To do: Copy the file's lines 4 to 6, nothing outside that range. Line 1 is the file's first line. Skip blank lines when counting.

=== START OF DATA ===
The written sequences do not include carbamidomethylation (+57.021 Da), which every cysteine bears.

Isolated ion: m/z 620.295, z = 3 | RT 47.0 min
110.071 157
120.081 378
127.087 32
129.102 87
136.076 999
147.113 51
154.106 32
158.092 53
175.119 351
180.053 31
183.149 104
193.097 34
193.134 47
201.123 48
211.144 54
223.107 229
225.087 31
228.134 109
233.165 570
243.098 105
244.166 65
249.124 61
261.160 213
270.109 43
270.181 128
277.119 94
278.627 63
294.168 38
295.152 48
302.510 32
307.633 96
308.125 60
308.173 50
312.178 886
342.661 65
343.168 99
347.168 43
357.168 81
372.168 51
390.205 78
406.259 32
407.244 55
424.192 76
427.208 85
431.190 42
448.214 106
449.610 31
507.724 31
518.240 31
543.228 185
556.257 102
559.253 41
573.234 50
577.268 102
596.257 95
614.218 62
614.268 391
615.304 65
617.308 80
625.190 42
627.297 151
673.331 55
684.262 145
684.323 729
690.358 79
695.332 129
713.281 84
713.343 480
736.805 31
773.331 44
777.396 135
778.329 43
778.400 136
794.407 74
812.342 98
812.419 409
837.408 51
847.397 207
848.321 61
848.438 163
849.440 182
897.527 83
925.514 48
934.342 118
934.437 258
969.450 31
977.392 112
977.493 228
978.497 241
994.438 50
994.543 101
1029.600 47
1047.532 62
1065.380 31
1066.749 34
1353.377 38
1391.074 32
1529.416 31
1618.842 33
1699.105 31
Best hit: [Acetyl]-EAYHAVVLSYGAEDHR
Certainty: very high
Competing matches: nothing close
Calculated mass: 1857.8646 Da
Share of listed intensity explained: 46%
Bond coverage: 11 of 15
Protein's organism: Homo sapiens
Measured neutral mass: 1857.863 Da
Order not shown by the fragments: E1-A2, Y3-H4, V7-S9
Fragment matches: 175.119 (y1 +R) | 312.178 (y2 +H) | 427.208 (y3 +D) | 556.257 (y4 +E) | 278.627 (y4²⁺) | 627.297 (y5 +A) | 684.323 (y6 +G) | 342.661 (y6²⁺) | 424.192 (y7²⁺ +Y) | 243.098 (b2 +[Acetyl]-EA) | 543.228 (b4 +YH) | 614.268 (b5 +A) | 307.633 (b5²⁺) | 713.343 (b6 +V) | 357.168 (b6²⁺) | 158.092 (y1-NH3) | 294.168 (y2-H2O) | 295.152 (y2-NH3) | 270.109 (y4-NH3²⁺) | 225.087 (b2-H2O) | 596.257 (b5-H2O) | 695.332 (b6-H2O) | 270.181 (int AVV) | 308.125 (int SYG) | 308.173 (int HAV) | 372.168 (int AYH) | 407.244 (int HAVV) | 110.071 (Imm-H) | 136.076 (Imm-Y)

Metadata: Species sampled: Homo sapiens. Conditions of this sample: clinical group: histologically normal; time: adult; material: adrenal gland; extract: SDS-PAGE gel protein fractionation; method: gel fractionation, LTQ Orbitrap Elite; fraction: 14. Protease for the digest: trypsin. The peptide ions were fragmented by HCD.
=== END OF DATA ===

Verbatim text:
120.081 378
127.087 32
129.102 87